STEVE INSKEEP, HOST:
Now let's meet an American who was swept up in Egypt's crackdown on free speech. Since small protests broke out in September, human rights groups say the Egyptian government has arrested at least 3,000 people. They're using a new tactic - searching people's cellphones - which is how the American spent four days in jail. Here's NPR's Merrit Kennedy.
MERRIT KENNEDY, BYLINE: Aaron Boehm was walking on the street in downtown Cairo with a friend when a plainclothes policemen approached them.
AARON BOEHM: He stopped us, asked to look at our phones.
KENNEDY: Boehm, who's originally from Detroit, had recently arrived in Egypt as part of the University of Edinburgh's study abroad program. That morning, Cairo was bracing for a rare protest. And the security official saw on his phone that he had messaged news articles to friends about what was going on in Egypt. That's when Boehm was separated from his friend and put in a vehicle.
BOEHM: From that point, I was blindfolded for about 15, 16, 17 hours.
KENNEDY: Boehm says he faced hours of interrogation, accused of being a spy. He was eventually put in a cell with four other foreigners. He says he received two pieces of bread a day and very little water. To his knowledge, the Egyptian officials never contacted his embassy or his family. But they would repeatedly pretend to offer him a phone call.
BOEHM: They'd be like, you want to talk to your family? Here's your phone. And then they'd give us a cigarette instead. And they'd do that several times a day. And they'd laugh. They'd joke about electricity; they'd joke about torture.
KENNEDY: While Boehm did not sustain physical abuse, he says signs of violence against prisoners were everywhere.
BOEHM: We saw blood - sticks with blood on them. And in interrogation rooms, you'd hear screams.
KENNEDY: Two days after he was detained, Boehm was taken to a different detention center where he met a U.S. Embassy official. That's because his friend had been able to inform his university. He was then transferred to another cell with about 30 other non-Egyptians, including Eritreans and Yemenis. He says some of them had injuries and said they were beaten by police.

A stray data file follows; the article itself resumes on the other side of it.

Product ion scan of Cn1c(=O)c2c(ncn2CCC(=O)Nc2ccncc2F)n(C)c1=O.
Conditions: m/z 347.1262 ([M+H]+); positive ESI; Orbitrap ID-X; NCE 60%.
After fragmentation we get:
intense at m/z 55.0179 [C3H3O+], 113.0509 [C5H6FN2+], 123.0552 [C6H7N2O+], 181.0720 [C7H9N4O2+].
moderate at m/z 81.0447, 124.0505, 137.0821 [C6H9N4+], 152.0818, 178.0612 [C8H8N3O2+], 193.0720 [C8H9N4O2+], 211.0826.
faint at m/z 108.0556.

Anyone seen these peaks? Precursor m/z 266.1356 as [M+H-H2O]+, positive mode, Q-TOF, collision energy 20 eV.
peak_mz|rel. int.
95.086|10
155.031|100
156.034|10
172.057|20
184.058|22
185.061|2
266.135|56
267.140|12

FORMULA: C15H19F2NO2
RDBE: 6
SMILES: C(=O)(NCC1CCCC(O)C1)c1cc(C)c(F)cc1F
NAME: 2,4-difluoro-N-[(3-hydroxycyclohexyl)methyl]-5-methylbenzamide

Boehm was put on a plane the next day, and the State Department confirmed that he was detained and deported. He's still thinking about the thousands of Egyptians still held.
BOEHM: I know why I got out - because I have a powerful government behind me. It's just that people are still there and that the regime can do this.
KENNEDY: Hussein Baoumi, the Egypt researcher for Amnesty International, says this clampdown is different than other ones under Egyptian President Abdel-Fattah el-Sissi.
HUSSEIN BAOUMI: Not only in the scale or not only talking quantitatively but also in the means that were employed to arrest people, to detain them.
KENNEDY: He says Egyptian police have set up checkpoints where they demand to see what's in people's phones, like what happened to Boehm.
BAOUMI: In a sense, the Egyptian authorities are now trying to filter any sort of opponents or critics or people that would be critics from among the general population.
KENNEDY: Amnesty says some appear to have been detained randomly, including children. Egypt concedes that about a thousand people have been questioned.
So while Boehm is free, others aren't as lucky, like leading activist Alaa Abd El Fattah. He was already on probation after five years in prison. On September 29, he was rearrested and is now accused of spreading false news. His family says he has been beaten in prison. When his lawyer went to his interrogation, authorities arrested him, too.
Merrit Kennedy, NPR News.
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